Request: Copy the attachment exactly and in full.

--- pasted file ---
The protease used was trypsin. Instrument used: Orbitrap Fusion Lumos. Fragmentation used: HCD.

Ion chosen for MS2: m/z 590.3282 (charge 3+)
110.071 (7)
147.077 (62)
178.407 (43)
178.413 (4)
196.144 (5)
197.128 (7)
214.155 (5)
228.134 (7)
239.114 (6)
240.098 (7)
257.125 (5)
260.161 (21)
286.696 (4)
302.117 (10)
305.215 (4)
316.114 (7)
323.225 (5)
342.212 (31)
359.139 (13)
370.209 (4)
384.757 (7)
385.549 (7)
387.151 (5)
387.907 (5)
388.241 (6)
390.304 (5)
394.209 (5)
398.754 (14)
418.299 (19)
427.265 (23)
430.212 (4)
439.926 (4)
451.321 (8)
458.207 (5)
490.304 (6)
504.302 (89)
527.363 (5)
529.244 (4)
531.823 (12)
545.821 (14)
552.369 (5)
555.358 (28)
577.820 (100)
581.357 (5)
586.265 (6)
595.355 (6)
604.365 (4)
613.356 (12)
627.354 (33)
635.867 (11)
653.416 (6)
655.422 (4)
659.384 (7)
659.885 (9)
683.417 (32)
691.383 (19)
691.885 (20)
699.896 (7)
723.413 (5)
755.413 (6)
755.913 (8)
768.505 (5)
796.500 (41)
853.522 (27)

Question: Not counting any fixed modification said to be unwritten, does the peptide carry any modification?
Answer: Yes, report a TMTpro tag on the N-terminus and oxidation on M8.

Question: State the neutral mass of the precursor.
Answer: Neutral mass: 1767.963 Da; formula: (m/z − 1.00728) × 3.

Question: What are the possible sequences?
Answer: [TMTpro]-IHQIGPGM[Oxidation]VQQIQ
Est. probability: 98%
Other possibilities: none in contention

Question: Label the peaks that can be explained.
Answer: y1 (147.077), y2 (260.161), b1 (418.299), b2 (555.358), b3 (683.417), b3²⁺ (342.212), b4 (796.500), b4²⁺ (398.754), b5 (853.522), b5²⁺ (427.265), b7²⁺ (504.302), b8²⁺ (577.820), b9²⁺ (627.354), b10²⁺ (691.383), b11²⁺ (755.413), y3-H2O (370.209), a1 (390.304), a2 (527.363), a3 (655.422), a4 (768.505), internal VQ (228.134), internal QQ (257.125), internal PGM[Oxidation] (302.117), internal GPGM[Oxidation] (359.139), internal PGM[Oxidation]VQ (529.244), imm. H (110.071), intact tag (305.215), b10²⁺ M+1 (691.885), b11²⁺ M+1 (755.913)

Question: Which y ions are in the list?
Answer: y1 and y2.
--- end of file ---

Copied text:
The protease used was trypsin. Instrument used: Orbitrap Fusion Lumos. Fragmentation used: HCD.

Ion chosen for MS2: m/z 590.3282 (charge 3+)
110.071 (7)
147.077 (62)
178.407 (43)
178.413 (4)
196.144 (5)
197.128 (7)
214.155 (5)
228.134 (7)
239.114 (6)
240.098 (7)
257.125 (5)
260.161 (21)
286.696 (4)
302.117 (10)
305.215 (4)
316.114 (7)
323.225 (5)
342.212 (31)
359.139 (13)
370.209 (4)
384.757 (7)
385.549 (7)
387.151 (5)
387.907 (5)
388.241 (6)
390.304 (5)
394.209 (5)
398.754 (14)
418.299 (19)
427.265 (23)
430.212 (4)
439.926 (4)
451.321 (8)
458.207 (5)
490.304 (6)
504.302 (89)
527.363 (5)
529.244 (4)
531.823 (12)
545.821 (14)
552.369 (5)
555.358 (28)
577.820 (100)
581.357 (5)
586.265 (6)
595.355 (6)
604.365 (4)
613.356 (12)
627.354 (33)
635.867 (11)
653.416 (6)
655.422 (4)
659.384 (7)
659.885 (9)
683.417 (32)
691.383 (19)
691.885 (20)
699.896 (7)
723.413 (5)
755.413 (6)
755.913 (8)
768.505 (5)
796.500 (41)
853.522 (27)

Question: Not counting any fixed modification said to be unwritten, does the peptide carry any modification?
Answer: Yes, report a TMTpro tag on the N-terminus and oxidation on M8.

Question: State the neutral mass of the precursor.
Answer: Neutral mass: 1767.963 Da; formula: (m/z − 1.00728) × 3.

Question: What are the possible sequences?
Answer: [TMTpro]-IHQIGPGM[Oxidation]VQQIQ
Est. probability: 98%
Other possibilities: none in contention

Question: Label the peaks that can be explained.
Answer: y1 (147.077), y2 (260.161), b1 (418.299), b2 (555.358), b3 (683.417), b3²⁺ (342.212), b4 (796.500), b4²⁺ (398.754), b5 (853.522), b5²⁺ (427.265), b7²⁺ (504.302), b8²⁺ (577.820), b9²⁺ (627.354), b10²⁺ (691.383), b11²⁺ (755.413), y3-H2O (370.209), a1 (390.304), a2 (527.363), a3 (655.422), a4 (768.505), internal VQ (228.134), internal QQ (257.125), internal PGM[Oxidation] (302.117), internal GPGM[Oxidation] (359.139), internal PGM[Oxidation]VQ (529.244), imm. H (110.071), intact tag (305.215), b10²⁺ M+1 (691.885), b11²⁺ M+1 (755.913)

Question: Which y ions are in the list?
Answer: y1 and y2.